The Mother of All Questions, explores threats to the voices of women in the United States and around the world and the necessity of women continuing to tell true, sometimes-difficult stories about our lives. Examining politics, rape culture, misogyny in art and literature, and more, Solnit blends personal anecdotes with current events to offer readers a collection that will both anger and empower. Click here to buy. 'We Were Feminists Once: From Riot Grrrl to CoverGirl?, the Buying and Selling of a Political Movement' by Andi Zeisler
Asking a critical question that all feminists should be asking ourselves today: “
what does it mean when social change becomes a brand identity?”, Andi Zeisler’s We Were Feminists Once: From Riot Grrrl to CoverGirl?, the Buying and Selling of a Political Movement takes a hard and important look at how “feminist” has transformed from a stigmatized activist and political movement to a marketing device — exploring whether a movement is truly a movement any longer, when it has not only been sold as something mainstream, but is also used to sell the kinds of products, ideas, and lifestyle choices that directly enforce the patriarchy. Click here to buy. 'Silences' by Tillie Olsen
Published back in 1978,
Silences by Tillie Olsen has been credited with revolutionizing the feminist literary cannon and directly influencing how many second wave feminists defined themselves and their movement. Featuring the writing of women and working-class people, Olsen looks at how gender, class, and race have always been used to shame, marginalize, and silence artists, writers, and other creative people: from well-known authors like Willa Cather and Virginia Woolf, to others who have been all but lost in literature today. Click here to buy. 'In Search of Our Mothers' Gardens' by Alice Walker 'Of Woman Born: Motherhood as Experience and Institution' by Adrienne Rich
I’m not even a mother myself yet, but already the “Mommy Wars” terrify me — so much rage, so much judgement, so many ways to ruin your child’s life if you don’t do exactly as one person says (which is, inevitably, the exact opposite of what someone else says.) Like the in-fighting within the feminist movement, today’s battles between mothers forget a couple things: one —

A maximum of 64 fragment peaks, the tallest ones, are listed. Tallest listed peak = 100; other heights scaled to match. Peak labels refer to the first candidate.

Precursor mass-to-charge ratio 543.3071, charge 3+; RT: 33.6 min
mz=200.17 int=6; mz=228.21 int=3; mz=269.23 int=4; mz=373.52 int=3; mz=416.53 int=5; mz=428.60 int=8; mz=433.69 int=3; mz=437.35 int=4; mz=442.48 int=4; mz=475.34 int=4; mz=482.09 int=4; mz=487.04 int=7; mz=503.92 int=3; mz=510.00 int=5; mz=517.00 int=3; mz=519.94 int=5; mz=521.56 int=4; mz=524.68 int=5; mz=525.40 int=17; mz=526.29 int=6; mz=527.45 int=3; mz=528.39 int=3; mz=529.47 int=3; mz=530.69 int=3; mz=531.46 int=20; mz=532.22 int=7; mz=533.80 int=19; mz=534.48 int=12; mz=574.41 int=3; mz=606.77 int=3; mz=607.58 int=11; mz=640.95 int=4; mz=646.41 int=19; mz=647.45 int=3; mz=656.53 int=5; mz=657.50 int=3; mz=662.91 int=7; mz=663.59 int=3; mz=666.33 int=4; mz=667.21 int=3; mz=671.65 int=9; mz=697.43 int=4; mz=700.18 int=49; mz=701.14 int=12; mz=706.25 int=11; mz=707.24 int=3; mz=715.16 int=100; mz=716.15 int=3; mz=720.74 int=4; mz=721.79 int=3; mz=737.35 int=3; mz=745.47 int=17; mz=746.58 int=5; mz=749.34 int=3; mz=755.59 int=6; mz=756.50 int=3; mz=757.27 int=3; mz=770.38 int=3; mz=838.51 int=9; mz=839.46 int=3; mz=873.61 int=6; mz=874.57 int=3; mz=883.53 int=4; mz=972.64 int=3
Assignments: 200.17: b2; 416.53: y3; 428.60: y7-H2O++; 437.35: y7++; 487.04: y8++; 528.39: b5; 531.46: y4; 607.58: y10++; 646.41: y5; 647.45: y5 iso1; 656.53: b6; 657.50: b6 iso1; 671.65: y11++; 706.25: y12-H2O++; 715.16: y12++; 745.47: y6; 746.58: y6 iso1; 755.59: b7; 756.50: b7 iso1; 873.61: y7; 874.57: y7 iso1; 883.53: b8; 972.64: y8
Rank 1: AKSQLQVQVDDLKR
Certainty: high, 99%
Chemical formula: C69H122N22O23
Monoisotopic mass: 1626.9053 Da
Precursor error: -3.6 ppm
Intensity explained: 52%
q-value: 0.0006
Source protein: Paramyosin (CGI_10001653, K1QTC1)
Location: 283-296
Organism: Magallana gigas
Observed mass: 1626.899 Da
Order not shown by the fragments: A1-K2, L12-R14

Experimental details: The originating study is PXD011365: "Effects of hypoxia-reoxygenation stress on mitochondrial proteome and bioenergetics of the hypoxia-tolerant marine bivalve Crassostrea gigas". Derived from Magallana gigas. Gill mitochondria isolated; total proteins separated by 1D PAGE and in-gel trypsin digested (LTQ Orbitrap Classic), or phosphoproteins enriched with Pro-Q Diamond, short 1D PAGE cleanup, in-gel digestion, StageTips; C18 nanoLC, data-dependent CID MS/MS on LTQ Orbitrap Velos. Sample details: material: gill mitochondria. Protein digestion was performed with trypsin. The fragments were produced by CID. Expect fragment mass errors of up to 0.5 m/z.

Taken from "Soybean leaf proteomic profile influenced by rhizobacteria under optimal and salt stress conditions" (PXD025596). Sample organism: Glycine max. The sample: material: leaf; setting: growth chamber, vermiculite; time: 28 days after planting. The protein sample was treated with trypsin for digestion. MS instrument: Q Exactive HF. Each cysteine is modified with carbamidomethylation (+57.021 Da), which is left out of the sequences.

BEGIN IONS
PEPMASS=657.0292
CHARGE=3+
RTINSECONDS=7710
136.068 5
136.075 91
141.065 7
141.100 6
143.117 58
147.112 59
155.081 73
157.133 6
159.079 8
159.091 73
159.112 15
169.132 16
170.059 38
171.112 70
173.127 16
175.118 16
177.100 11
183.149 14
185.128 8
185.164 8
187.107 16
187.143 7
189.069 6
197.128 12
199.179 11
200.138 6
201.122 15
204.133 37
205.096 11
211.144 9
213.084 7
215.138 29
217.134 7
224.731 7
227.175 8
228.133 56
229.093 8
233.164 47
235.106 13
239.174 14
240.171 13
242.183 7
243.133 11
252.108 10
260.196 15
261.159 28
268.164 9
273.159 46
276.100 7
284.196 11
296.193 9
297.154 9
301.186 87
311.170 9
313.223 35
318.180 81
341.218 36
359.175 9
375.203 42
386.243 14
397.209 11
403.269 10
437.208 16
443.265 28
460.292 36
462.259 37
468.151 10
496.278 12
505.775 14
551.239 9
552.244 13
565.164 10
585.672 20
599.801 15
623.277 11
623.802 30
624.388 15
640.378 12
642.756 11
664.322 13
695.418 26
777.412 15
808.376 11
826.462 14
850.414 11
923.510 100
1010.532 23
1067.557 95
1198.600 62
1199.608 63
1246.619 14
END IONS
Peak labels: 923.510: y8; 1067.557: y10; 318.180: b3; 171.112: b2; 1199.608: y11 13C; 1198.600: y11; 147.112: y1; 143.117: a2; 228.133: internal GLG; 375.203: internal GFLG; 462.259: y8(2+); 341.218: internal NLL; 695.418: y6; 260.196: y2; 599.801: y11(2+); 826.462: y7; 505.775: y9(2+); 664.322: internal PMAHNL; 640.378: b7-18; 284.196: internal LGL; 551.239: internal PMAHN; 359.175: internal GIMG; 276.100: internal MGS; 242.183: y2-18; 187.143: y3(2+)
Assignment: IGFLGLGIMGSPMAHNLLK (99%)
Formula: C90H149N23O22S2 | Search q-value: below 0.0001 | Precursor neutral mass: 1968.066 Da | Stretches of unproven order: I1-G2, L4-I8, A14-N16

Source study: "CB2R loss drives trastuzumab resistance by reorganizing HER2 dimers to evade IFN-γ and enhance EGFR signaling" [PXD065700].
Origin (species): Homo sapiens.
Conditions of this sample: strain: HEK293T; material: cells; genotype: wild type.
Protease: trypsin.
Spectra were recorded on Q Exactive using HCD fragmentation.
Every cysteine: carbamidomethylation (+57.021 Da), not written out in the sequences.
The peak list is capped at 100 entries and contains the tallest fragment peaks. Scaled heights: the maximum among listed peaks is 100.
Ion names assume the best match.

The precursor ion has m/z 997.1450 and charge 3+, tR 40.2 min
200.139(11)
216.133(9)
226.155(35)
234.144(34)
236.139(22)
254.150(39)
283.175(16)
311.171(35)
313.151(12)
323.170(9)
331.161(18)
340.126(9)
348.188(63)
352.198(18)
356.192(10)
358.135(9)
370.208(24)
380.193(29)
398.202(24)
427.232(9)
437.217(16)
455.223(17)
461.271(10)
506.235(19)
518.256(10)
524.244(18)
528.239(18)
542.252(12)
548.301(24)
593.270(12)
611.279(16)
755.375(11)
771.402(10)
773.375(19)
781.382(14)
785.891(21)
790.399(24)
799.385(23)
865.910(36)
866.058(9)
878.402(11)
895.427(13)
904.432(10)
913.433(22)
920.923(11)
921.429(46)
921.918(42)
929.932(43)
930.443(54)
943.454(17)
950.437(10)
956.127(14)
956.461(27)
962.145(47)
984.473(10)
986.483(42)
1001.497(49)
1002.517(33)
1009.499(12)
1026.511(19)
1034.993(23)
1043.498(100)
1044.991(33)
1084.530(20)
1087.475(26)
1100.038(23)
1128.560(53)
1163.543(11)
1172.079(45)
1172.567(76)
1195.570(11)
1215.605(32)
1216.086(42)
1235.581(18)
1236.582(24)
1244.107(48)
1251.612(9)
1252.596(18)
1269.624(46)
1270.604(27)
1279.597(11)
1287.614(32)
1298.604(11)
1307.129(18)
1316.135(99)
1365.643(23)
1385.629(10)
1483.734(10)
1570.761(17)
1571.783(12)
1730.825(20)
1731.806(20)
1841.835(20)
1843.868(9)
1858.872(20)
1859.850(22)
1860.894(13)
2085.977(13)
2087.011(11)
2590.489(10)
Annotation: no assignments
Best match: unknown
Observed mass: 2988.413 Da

we’re generally all in this together, working towards similar end-goals; and two — our ideas of “right” and “wrong” are deeply influenced by what’s being sold to us in not-necessarily-feminist ways. In Of Woman Born: Motherhood as Experience and Institution, Adrienne Rich draws on personal materials, history, research, and literature to take on motherhood and mothering from a feminist perspective. Click here to buy. 'Heartbreak: The Political Memoir of a Feminist Militant' by Andrea Dworkin
As a self-described “feminist militant”, Andrea Dworkin often felt like there
wasn’t always room for her identity and beliefs in the feminist movement. Pulled straight from the shelves of classic feminist literature, her memoir, Heartbreak: The Political Memoir of a Feminist Militant tells the story of Dworkin’s own journey through activism and feminism, describing her experiences of isolation in, skepticism of, and exclusion from the feminist movement she nonetheless supported. Click here to buy. 'Shrill: Notes from a Loud Woman' by Lindy West